Various artists: Ocean Child: Songs of Yoko Ono review – tribute to brilliance of rock icon’s music

(Canvasback Music/Atlantic Records)
Death Cab for Cutie, David Byrne and the Flaming Lips are among artists reworking Ono’s strange sound and outsider songs into something more palatable

Yoko Ono is one of the biggest names in rock history – and yet her music is frequently overlooked, if not actively ignored. Years of frustration at this state of affairs motivated Death Cab for Cutie frontman Ben Gibbard to helm this tribute album, intended to demonstrate the breadth, charm and brilliance of her output. Gibbard is not the first person to attempt to rescue Ono’s reputation, but the crack team he has assembled to cover her songs – David Byrne, the Flaming Lips, Sharon Van Etten, US Girls, Sudan Archives, Japanese Breakfast – will appeal to listeners previously unaware of the source material.

Various artists: Ocean Child: Songs of Yoko Ono album cover
Various artists: Ocean Child: Songs of Yoko Ono album cover Photograph: Music PR handout

In the same vein, many of the covers make Ono’s strongly idiosyncratic, almost outsider songs more palatable. Sometimes this merely entails exposing the crowd-pleasing loveliness lingering just below the surface, as on Jay Som’s sublime dream-pop rework of Growing Pain. Others iron out some of the essential weirdness: Byrne and Yo La Tengo’s sonorous, barbershop-style version of Who Has Seen the Wind is far less jarring than the hauntingly childlike vocals and Elizabethan-style instrumental of the original. It is only the Flaming Lips that manage to make Ono odder, adding extra trippiness to Mrs Lennon.

Japanese Breakfast: Nobody Sees Me Like You Do – video

Whether Ocean Child’s tendency to replace the startling strangeness of Ono’s originals with something easier on the ear is doing her a disservice is debatable: in 2016, she said she thought her “music was beautiful all along”. This album proves there is appeal to her songwriting that goes far beyond her own inimitable presence – but it’s hard not to miss that presence. In fact, it’s impossible not to repeatedly turn Ocean Child off, and instead seek out the originality and uniqueness of the genuine article. Presumably, it’s what Gibbard would want.


Rachel Aroesti

The GuardianTramp

Related Content

Article image
Imaginational Anthem Vol XI: Chrome Universal review | Contemporary album of the month
A nine-track survey compiled by Nashville-based player Luke Schneider shows the many faces of this drowsy, languid instrument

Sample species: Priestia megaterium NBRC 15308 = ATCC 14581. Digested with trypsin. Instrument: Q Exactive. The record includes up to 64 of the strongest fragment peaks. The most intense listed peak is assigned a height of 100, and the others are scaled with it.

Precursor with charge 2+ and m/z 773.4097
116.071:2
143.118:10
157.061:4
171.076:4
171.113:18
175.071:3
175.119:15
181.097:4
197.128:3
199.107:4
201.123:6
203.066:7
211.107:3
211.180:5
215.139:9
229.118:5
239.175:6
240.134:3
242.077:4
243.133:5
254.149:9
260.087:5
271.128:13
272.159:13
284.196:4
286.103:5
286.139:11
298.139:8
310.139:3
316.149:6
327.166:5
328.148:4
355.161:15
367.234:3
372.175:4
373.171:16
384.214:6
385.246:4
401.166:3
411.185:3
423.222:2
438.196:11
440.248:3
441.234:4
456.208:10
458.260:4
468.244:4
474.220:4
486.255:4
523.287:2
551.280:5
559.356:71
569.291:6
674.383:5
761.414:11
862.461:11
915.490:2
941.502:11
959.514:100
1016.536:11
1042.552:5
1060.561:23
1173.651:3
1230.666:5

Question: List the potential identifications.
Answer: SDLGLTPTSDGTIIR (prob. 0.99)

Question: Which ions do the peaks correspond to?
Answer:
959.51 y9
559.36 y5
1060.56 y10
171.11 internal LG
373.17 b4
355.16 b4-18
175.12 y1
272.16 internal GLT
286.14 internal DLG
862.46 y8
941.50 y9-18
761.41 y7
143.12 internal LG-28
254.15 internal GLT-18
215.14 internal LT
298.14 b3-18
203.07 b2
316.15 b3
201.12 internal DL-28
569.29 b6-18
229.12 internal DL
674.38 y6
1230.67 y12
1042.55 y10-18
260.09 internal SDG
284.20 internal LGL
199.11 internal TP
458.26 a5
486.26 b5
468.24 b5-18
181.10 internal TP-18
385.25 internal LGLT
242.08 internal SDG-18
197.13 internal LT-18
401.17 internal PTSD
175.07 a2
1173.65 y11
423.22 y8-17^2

John Lewis

22, Jul, 2022 @7:30 AM

Article image
Low: Hey What review | Alexis Petridis's album of the week
The veteran group continue the scorched digital manipulations of 2018 masterpiece Double Negative, but their vocals are left pristine and beautiful

Alexis Petridis

09, Sep, 2021 @10:30 AM

Article image
The 50 best albums of 2019: the full list
Our pick of the year’s finest albums brings American dreaming, teenage dynamism, heartbreak, barbed rap, impetuous indie and beautiful soundscapes

20, Dec, 2019 @9:41 AM

Article image
Devin Hoff: Voices from the Empty Moor review – stellar lineup for the twists of Anne Briggs
The experimentally minded bassist and star guests including Sharon Van Etten and Julia Holter create these unusual reimaginings, though the vocals don’t always suit Briggs’s songs

Jude Rogers

26, Nov, 2021 @8:30 AM

Article image
Black Midi: Hellfire review | Alexis Petridis's album of the week
From cocktail-lounge piano to thrashing drums, the British prog band make musical handbrake turns that are thrilling but hard to love

Alexis Petridis

14, Jul, 2022 @11:00 AM

Article image
Yoko Ono: Warzone review – name another 85-year-old making music this combative
Ono rages through an album that is part rehabilitation of 1985’s Starpeace, part call to arms – and wholly unique

Alexis Petridis

18, Oct, 2018 @11:00 AM

Article image
Debit: The Long Count review | Ammar Kalia's global album of the month
Mexican-American producer Delia Beatriz draws on the flutes of the Mayan courts to create a startlingly original sound

Ammar Kalia

28, Jan, 2022 @9:30 AM

Article image
Sonic Youth’s greatest songs – ranked!
As they release two live albums to benefit abortion support groups, we rate the best of the New York band who collided alt-rock with the avant garde in a thrilling noise

Alexis Petridis

11, Nov, 2021 @1:07 PM

Article image
Moor Mother: Jazz Codes review – a stunning continuum of Black music
What started life as a poetry book has evolved into an ambitious anthropological project spanning jazz, R&B, hip-hop and more

Tayyab Amin

01, Jul, 2022 @6:30 AM

Article image
‘An old strain of English magic had returned’: stars on why they fell in love with Kate Bush
As a new generation continues to discover her via Running Up That Hill, musicians including Sharon Van Etten and Brian Molko reveal how the singer changed their lives

As told to Rachel Aroesti

01, Jul, 2022 @7:00 AM